Now the video moves onto the crib safety tips… oh wait, there aren’t any. Which is awesome because, really, why do parents need to know about the many unsafe sleep environments that can happen when sleeping in a crib? Where’s the discussion of toys, pillows, blankets, bumpers, etc. that claim the lives of infants sleeping in cribs each year? When that discussion and associated visual is absent, it makes bedsharing seem like the only contributing problem when in fact it’s not. Researchers in Alaska examined each infant death from SIDS or suffocation where bedsharing was involved and guess what they found? Only 1 death over the span of 13 years was found to have NO risk factors for bedsharing. ONE.
Where should the focus be? Teaching families how to safely bedshare because despite all these anti-bedsharing campaigns, bedsharing continues to rise. Why? It works. It helps breastfeeding, gives moms more sleep, and is a great way to facilitate touch with infants who direly want that closeness. It may not be for every family, but we have evolved as humans to keep our babies close – they expect it and we expect it. Violating that norm is something we should think long and hard about advocating against, especially when there are clear guidelines about how to bedshare safely.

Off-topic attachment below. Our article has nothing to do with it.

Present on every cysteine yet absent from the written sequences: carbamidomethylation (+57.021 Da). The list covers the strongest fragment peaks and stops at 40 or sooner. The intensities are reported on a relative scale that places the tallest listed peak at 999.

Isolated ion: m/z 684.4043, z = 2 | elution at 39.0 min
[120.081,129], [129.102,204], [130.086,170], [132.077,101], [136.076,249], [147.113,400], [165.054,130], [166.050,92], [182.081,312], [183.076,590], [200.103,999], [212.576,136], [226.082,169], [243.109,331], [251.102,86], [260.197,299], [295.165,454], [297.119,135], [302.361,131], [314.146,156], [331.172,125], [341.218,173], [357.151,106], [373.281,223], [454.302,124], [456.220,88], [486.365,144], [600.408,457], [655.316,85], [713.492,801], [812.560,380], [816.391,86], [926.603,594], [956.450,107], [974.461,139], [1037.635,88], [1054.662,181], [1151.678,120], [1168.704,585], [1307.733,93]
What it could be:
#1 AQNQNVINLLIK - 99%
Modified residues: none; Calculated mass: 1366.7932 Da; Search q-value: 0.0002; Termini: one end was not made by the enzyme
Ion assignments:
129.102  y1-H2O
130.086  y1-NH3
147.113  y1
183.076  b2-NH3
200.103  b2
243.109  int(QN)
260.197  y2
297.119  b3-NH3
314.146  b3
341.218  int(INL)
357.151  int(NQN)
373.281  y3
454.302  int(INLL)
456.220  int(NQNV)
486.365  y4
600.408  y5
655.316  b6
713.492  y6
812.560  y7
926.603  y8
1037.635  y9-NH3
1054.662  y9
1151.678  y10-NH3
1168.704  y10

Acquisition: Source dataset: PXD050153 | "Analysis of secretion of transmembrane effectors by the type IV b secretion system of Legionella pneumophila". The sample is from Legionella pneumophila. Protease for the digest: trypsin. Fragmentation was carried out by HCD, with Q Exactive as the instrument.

I want to address the issue of risks and benefits here too. The focus on bedsharing in the safe infant sleep environments discussion is remarkable because it’s the one area in which there is a consistent benefit to contend with. What I mean is that when you speak of pillows or bumpers or extra blankets and toys in cribs, there’s very little or no benefit to their presence (there may be certain exceptions here, but speaking by and large) yet they get far less attention than bedsharing. With bedsharing the benefits are tangible: Breastfeeding increases, mothers get more sleep, and infants receive precious and much-needed touch that is lacking in Western cultures. With these benefits, it’s no wonder that bedsharing has been said to not “be a modifiable infant-care practice that can be influenced by risk-education and simple recommendations” (Ball & Volpe, 2013).
If you want to help families, you have to realize that you’re asking people to change something that isn’t going to change for many, many reasons that are all valid. Instead, focus on teaching people how to bedshare safely and make sure their bed is safe at all times in case they end up tired and wanting to breastfeed in bed. There really should be no other plan at this point.